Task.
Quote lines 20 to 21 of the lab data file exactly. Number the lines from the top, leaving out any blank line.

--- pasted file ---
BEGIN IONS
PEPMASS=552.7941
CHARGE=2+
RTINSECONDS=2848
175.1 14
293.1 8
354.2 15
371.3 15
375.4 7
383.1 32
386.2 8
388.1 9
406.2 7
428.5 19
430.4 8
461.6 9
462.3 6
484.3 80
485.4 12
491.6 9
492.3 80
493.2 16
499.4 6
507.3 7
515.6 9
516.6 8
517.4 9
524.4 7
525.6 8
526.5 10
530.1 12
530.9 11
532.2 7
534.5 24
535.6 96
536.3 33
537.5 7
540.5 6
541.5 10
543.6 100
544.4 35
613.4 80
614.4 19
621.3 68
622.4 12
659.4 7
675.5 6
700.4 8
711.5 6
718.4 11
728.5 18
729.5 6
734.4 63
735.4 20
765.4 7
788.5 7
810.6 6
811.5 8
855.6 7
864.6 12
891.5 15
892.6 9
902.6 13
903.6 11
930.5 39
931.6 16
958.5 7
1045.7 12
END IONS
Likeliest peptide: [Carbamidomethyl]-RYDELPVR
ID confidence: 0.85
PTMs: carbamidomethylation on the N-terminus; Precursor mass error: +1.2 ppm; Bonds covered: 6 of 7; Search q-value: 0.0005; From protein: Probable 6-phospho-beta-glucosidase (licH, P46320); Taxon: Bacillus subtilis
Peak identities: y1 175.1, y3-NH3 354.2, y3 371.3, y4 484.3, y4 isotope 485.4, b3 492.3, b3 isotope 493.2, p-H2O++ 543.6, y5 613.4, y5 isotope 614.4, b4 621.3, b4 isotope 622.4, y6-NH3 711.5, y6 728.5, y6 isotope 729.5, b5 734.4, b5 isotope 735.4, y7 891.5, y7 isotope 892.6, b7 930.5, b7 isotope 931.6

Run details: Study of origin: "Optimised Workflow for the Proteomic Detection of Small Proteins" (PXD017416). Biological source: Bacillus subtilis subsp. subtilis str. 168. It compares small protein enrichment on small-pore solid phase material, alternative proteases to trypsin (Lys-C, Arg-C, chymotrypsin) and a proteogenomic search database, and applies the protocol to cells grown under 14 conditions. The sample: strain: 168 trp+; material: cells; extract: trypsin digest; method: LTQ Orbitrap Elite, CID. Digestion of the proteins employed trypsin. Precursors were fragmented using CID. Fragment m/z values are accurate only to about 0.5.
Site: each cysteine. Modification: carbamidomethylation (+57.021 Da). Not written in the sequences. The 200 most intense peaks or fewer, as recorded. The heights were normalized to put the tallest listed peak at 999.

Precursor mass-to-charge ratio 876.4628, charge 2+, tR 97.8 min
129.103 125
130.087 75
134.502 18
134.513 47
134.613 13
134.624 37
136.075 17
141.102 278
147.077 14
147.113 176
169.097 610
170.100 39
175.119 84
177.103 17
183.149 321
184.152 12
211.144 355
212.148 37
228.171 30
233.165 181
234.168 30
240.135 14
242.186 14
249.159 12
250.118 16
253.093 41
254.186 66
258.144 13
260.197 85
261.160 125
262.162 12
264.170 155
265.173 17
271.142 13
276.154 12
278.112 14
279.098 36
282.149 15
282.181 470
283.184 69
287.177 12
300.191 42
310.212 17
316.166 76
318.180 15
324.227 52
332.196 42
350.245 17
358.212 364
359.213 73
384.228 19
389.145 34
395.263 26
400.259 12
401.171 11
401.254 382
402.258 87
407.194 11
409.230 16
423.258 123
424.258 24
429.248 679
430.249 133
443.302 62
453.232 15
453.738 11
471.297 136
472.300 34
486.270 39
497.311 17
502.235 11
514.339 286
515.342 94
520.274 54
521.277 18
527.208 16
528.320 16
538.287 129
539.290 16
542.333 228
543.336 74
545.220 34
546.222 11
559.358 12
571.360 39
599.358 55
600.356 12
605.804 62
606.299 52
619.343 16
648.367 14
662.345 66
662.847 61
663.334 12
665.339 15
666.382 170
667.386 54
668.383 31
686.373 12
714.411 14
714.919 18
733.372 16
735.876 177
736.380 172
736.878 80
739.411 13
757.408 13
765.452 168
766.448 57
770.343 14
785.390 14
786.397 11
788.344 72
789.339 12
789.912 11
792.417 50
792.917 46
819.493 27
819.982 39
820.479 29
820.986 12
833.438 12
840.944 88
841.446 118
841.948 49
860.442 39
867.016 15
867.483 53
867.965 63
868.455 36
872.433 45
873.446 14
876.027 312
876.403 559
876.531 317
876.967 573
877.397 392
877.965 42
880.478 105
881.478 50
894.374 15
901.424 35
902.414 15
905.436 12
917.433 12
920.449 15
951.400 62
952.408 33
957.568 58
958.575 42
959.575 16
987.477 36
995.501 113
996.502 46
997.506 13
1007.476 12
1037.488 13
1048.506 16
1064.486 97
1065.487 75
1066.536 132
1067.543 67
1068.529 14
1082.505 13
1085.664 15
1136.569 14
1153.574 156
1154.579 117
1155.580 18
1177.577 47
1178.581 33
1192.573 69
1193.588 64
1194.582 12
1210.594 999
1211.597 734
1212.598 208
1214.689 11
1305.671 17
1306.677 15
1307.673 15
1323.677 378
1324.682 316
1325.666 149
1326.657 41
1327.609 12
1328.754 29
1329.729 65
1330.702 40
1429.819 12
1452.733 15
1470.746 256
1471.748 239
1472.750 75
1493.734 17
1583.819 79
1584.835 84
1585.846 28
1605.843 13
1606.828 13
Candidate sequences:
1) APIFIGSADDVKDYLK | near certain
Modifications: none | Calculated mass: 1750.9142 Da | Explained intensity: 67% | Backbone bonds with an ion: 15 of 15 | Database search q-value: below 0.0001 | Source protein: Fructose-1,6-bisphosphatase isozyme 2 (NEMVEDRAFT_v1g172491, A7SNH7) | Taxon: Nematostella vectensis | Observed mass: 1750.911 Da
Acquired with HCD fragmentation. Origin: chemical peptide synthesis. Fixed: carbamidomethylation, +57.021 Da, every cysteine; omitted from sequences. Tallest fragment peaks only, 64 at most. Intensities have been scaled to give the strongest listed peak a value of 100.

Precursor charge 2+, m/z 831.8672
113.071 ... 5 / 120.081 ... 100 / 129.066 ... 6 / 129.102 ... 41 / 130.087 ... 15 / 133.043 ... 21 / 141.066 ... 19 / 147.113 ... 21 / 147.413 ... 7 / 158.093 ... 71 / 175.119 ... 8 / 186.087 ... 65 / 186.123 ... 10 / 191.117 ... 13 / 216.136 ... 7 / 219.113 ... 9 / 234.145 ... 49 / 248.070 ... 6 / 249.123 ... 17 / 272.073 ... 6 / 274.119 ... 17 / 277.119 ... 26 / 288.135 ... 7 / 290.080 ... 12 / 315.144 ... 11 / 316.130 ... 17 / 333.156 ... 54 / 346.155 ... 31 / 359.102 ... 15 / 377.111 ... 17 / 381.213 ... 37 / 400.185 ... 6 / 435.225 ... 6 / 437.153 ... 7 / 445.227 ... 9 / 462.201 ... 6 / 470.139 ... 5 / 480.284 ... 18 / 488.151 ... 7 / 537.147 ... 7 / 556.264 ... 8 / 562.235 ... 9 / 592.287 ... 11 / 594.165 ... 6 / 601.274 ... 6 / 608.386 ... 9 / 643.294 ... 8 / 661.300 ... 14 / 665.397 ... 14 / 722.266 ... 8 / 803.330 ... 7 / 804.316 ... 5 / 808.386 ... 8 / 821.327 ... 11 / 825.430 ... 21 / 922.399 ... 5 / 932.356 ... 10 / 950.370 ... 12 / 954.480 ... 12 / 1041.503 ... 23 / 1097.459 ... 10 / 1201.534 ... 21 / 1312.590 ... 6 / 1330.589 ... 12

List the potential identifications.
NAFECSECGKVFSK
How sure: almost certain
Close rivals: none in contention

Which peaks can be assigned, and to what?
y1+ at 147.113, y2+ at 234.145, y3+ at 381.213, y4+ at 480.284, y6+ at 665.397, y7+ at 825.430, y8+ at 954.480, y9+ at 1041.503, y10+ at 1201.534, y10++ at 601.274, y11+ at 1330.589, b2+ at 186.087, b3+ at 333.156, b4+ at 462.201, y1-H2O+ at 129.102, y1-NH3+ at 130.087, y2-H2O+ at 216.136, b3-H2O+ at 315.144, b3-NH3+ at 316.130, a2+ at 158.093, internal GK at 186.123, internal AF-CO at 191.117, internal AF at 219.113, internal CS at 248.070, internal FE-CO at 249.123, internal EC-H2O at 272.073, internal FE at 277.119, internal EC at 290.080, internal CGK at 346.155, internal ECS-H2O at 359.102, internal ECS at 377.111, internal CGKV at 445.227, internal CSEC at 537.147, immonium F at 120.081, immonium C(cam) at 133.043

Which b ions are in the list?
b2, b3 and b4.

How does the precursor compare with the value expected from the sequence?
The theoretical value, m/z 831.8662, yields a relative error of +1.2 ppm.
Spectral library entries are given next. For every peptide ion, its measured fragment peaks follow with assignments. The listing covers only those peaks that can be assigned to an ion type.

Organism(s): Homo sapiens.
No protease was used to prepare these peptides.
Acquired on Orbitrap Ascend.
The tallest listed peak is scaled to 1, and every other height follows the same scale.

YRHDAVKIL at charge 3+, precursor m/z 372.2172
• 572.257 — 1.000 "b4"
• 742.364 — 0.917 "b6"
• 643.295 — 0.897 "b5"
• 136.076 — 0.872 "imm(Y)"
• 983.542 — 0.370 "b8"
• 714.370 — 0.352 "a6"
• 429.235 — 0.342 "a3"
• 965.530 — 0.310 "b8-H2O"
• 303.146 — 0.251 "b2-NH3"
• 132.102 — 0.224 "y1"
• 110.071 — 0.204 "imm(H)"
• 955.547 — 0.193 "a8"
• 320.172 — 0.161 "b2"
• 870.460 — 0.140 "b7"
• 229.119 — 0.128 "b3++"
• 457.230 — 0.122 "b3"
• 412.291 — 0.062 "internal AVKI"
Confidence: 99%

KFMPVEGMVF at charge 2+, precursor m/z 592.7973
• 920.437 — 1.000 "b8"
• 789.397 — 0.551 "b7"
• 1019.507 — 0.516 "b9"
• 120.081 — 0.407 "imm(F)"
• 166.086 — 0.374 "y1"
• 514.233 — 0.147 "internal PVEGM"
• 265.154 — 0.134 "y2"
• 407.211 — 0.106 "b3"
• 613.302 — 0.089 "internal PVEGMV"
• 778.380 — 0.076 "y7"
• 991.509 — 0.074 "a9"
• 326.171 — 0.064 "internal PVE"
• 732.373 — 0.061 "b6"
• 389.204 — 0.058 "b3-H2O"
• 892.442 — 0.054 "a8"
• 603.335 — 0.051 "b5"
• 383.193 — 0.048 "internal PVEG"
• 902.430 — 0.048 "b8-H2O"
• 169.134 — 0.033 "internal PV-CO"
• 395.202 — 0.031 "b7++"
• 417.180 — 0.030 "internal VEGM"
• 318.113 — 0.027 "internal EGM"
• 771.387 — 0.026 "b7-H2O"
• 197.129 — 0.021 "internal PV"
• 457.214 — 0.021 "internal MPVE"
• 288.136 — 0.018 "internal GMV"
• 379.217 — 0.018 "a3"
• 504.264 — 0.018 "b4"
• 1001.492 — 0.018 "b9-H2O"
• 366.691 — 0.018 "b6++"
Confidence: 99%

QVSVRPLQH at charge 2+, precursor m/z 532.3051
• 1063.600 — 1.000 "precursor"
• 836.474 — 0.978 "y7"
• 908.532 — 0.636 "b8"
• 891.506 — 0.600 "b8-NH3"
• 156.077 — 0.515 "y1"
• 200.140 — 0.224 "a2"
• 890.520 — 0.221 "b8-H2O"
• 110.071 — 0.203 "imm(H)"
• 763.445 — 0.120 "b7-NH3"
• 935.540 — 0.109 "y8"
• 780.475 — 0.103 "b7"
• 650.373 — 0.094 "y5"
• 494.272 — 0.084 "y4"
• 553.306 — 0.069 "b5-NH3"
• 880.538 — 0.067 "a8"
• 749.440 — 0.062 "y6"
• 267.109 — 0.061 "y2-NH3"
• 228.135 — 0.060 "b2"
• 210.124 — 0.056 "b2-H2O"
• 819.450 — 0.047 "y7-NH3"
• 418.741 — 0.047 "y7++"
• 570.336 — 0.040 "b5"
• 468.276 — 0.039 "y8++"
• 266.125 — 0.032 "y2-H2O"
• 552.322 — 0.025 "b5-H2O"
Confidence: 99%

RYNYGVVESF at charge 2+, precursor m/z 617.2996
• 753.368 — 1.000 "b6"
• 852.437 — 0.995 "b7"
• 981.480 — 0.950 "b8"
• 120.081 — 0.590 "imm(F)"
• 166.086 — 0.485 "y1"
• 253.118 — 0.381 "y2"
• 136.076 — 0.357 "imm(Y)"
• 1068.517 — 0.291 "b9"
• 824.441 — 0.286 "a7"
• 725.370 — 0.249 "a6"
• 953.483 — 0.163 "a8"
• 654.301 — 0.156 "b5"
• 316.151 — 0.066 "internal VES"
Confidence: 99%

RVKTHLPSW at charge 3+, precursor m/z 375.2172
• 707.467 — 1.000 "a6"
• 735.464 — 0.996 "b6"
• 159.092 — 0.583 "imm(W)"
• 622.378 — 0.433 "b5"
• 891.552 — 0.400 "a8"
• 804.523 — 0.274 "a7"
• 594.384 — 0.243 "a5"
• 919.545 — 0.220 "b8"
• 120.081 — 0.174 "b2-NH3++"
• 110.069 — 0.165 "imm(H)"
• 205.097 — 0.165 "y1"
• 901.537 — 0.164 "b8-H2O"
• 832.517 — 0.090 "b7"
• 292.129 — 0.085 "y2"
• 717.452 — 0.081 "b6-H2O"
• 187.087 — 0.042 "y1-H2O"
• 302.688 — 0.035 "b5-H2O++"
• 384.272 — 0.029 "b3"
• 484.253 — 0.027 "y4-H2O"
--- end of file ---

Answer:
491.6 9
492.3 80